Table 1

Ocular examination findings

Exam date

VARb

VALc

CRd

CLe

Alignment

ONPRf

ONPLg

8/27/2003a

20/60

20/400

Cloudy

Cloudy

Extropia

Negative

Negative

2/5/2004

20/60

CFh @ 1 m

Cloudy

Cloudy

Extropia

Positive

Positive

3/4/2004

20/60

CF @ 1 m

Cloudy

Cloudy

Extropia

Negative

Negative

6/21/2005

20/50

CF @ 1 m

Cloudy

Cloudy

Extropia

Negative

Negative

9/27/2006

20/40

CF @ 1 m

Cloudy

Cloudy

Extropia

Negative

Negative

a8/27/2003 was date of baseline reading

bVAR = visual acuity right

cVAL = visual acuity left

dCR = cornea right

eCL = cornea left

fONPR = optical nerve papilledema right

gONPL = optical nerve papilledema left

hCF @ 1 m = counting fingers at a distance of 1 m

Discussion

Although galsulfase may not adequately cross the blood–brain barrier [2], possible beneficial mechanisms include relief of pressure around the optic nerve by reducing dural thickening along the optic canal or reducing scleral thickening at the disc. It is possible that galsulfase ERT reduced ICP by working intravascularly or relieving pressure around the brainstem. This case study suggests that earlier galsulfase ERT may prevent or decrease optic nerve swelling, atrophy, and blindness in MPS VI patients, in the absence of increased ICP. These findings suggest that MPS VI patients who show acute vision changes or optic nerve swelling, as evaluated by specialists in ophthalmology, radiology, and neurosurgery, might benefit from ERT with galsulfase, but further studies are necessary to confirm this hypothesis. Galsulfase has been found to have an adequate safety profile in clinical trials and is approved by the FDA and EMEA.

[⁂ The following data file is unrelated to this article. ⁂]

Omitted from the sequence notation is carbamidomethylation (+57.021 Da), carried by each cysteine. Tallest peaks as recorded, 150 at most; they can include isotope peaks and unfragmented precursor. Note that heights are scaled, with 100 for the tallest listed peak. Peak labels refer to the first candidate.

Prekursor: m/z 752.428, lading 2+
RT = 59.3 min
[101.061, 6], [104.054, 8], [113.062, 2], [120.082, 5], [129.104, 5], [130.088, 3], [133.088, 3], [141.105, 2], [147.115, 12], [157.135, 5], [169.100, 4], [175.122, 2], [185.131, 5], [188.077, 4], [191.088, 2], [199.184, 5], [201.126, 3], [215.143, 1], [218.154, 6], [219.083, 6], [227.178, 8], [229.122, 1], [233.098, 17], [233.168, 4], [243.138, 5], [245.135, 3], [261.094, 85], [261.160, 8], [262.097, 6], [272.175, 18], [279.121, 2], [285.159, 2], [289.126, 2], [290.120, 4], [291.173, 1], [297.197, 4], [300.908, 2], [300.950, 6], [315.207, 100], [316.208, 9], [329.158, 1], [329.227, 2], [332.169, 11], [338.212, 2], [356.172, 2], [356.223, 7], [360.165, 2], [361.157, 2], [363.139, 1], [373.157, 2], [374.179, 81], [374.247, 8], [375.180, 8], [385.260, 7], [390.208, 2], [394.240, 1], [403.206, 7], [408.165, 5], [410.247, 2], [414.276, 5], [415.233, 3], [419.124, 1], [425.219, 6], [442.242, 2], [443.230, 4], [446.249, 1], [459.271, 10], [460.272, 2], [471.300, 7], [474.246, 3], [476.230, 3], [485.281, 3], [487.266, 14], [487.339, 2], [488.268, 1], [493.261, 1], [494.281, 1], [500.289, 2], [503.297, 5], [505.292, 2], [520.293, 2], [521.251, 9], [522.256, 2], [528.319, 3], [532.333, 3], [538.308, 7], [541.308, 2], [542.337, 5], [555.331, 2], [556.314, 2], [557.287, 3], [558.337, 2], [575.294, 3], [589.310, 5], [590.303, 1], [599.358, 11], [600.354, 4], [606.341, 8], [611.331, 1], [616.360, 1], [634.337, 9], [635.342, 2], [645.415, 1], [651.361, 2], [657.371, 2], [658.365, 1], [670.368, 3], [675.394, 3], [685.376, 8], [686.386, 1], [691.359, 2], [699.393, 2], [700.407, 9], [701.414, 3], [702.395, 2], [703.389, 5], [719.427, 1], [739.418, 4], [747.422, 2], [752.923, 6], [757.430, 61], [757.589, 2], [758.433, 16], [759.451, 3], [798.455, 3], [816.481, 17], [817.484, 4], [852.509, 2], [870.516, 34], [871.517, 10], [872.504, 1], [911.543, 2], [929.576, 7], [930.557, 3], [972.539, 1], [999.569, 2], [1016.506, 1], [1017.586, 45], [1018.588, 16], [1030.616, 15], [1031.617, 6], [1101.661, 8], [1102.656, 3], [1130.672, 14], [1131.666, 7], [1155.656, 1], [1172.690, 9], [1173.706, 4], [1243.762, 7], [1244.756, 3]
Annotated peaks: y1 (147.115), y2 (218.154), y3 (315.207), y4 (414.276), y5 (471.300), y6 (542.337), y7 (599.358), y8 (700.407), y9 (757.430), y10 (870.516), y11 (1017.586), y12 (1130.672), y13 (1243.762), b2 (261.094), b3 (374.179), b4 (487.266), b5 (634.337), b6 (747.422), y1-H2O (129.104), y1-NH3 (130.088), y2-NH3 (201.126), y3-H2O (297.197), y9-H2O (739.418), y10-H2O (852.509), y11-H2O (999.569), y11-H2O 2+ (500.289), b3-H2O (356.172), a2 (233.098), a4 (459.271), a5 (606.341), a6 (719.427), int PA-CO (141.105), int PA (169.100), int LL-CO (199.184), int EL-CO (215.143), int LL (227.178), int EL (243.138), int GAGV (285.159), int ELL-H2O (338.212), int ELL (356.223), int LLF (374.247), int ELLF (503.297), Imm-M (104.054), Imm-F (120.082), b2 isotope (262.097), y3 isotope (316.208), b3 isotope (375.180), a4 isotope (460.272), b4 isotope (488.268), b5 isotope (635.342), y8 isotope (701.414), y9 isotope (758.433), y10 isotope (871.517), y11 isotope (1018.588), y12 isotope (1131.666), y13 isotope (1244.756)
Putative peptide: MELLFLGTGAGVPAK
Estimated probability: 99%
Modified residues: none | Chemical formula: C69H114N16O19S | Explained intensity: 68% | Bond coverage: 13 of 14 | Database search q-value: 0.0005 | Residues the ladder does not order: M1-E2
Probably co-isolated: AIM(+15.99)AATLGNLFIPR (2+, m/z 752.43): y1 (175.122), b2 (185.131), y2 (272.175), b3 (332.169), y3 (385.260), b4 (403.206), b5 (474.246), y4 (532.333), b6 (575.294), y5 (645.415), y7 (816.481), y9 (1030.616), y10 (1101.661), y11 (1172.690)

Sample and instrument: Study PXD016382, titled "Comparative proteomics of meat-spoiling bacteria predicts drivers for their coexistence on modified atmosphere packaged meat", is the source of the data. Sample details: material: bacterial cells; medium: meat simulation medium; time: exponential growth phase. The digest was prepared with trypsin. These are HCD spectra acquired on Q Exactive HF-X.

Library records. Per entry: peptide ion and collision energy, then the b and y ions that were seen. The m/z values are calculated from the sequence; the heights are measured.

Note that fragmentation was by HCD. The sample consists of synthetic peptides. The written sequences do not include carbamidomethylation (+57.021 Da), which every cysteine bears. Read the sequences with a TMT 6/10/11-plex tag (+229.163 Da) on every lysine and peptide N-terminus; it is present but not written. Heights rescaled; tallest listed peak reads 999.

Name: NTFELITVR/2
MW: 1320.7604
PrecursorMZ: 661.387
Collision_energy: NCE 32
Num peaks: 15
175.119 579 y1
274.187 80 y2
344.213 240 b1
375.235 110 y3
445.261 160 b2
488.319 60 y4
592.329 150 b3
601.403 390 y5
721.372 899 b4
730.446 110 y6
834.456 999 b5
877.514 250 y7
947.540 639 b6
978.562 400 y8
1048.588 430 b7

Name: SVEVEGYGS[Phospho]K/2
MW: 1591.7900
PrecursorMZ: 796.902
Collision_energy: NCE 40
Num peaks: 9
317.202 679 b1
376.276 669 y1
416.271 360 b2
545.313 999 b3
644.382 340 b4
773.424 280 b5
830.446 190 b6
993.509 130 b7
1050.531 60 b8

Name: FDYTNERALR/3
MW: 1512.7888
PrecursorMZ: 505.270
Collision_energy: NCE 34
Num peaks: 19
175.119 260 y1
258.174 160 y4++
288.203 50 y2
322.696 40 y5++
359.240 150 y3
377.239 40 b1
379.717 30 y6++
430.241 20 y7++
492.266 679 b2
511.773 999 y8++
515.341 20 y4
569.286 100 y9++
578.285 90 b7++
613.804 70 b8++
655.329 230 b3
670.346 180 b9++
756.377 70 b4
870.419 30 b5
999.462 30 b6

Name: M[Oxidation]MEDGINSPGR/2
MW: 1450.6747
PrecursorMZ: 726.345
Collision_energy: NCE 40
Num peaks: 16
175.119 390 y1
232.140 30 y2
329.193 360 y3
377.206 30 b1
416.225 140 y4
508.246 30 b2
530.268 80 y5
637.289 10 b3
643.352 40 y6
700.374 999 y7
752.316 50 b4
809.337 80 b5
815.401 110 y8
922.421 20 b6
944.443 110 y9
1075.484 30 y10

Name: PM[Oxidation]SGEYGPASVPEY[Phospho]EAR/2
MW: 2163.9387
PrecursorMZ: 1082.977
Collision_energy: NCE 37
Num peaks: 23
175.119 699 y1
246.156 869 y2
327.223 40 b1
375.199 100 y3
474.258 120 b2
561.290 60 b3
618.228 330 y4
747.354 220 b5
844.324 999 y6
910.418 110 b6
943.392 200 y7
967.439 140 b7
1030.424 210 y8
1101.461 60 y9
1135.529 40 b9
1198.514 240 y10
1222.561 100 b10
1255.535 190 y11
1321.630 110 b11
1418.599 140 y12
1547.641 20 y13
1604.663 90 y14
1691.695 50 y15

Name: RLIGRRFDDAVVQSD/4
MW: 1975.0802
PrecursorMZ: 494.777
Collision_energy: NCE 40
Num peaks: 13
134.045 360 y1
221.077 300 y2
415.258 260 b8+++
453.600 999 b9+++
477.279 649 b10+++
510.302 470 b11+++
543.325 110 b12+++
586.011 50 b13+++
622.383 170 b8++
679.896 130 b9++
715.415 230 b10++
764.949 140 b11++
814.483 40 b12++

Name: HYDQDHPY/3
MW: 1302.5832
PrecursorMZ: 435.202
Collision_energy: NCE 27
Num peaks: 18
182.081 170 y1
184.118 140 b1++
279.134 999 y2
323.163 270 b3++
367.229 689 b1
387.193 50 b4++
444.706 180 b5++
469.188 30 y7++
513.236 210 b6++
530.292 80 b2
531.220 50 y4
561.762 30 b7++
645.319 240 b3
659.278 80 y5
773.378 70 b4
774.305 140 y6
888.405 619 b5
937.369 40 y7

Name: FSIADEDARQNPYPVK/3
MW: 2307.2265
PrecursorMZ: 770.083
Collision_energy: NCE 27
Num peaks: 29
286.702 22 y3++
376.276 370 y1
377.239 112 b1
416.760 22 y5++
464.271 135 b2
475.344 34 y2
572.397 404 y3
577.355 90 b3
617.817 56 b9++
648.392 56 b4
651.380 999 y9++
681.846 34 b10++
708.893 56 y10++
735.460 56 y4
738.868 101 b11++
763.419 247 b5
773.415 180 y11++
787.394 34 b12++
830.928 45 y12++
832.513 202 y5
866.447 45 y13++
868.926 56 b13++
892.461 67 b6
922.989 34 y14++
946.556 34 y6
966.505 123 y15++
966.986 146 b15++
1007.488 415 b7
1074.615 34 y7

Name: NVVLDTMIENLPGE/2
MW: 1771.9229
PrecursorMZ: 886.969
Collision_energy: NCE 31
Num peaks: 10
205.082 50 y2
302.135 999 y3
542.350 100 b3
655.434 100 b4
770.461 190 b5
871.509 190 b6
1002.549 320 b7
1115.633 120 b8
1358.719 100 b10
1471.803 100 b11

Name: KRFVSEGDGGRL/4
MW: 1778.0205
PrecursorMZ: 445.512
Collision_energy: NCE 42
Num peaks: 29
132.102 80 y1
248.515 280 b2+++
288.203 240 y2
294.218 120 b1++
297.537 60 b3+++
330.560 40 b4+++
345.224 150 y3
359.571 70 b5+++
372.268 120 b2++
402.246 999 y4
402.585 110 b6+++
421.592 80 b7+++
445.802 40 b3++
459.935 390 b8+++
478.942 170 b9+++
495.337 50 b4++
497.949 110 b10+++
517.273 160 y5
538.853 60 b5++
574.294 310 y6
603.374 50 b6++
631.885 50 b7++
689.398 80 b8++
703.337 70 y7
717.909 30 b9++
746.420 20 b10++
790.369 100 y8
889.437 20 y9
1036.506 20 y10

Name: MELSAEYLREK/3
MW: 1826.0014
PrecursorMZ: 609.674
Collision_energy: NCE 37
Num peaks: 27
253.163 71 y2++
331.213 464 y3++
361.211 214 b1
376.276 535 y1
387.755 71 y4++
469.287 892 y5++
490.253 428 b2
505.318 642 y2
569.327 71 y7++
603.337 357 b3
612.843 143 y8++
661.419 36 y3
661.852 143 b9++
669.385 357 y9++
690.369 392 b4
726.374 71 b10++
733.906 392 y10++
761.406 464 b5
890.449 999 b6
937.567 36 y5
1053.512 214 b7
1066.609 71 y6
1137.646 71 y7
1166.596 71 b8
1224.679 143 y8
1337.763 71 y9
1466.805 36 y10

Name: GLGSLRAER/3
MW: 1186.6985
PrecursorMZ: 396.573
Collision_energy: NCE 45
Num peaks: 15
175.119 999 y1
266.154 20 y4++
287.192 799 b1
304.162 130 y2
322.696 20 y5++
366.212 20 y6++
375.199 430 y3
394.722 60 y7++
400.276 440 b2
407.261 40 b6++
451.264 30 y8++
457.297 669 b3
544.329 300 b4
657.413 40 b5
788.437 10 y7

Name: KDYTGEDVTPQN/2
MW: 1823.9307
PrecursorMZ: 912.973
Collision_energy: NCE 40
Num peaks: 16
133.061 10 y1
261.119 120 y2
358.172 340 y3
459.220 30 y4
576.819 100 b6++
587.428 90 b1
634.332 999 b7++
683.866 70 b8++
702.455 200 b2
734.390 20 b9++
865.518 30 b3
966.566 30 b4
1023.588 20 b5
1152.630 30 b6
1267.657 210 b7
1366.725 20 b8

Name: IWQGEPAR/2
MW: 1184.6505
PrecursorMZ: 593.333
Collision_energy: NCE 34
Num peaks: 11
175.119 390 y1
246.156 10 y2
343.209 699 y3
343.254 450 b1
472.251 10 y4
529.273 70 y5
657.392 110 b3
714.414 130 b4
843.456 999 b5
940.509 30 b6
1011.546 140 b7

This is the first case of papilledema resolution with improved vision associated with rhASB therapy of MPS VI. Early enzyme-replacement therapy may prevent or decrease optic nerve atrophy resulting in blindness in MPS VI patients.

Note to editor: The procedures followed in this clinical case were in accordance with the Institutional Review Board (IRB) subjected to the United States FDA’s IRB regulations, and the ethical standards of the Declaration of Helsinki (1964) of the World Medical Association (amended in 1975 and 1983).

Notes

Acknowledgments

Selim T. Koseoglu, MD, had full access to all the data in the study and takes responsibility for the integrity of the data and the accuracy of the data analysis. Financial Disclosures: Selim T. Koseoglu, MD, has provided consulting support to BioMarin Pharmaceutical Inc., and received an honorarium for travel as a poster presenter at the 2007 ACMG meeting, Nashville, USA. Paul Harmatz, MD, has provided consulting support to BioMarin Pharmaceutical Inc., received an honorarium for travel as symposium speaker, and participated as PI in the clinical trials for Naglazyme approval. Sean Turbeville, PhD, is an employee and stockholder of BioMarin Pharmaceutical Inc., Novato, California. Helen Nicely, PhD, is an employee and stockholder of BioMarin Pharmaceutical Inc., Novato, California.

Open Access

This article is distributed under the terms of the Creative Commons Attribution Noncommercial License which permits any noncommercial use, distribution, and reproduction in any medium, provided the original author(s) and source are credited.

References

  1. 1.
    Swiedler SJ, Beck M, Bajbouj M et al (2005) Threshold effect of urinary glycosaminoglycans and the walk test as indicators of disease progression in a survey of subjects with mucopolysaccharidosis VI (Maroteaux–Lamy syndrome). Am J Med Genet A 134(2):144–150Google Scholar
  2. 2.
    Byers S, Crawley AC, Brumfield LK, Nuttall JD, Hopwood JJ (2000) Enzyme-replacement therapy in a feline model of MPS VI: modification of enzyme structure and dose frequency. Pediatr Res 47(6):743–749PubMedCrossRefGoogle Scholar

Copyright information

© The Author(s) 2008

Authors and Affiliations

  • Selim T. Koseoglu
    • 1
  • Paul Harmatz
    • 1
  • Sean Turbeville
    • 2
  • Helen Nicely
    • 2
  1. 1.Children’s Hospital OaklandOaklandUSA
  2. 2.BioMarin Pharmaceutical IncNovatoUSA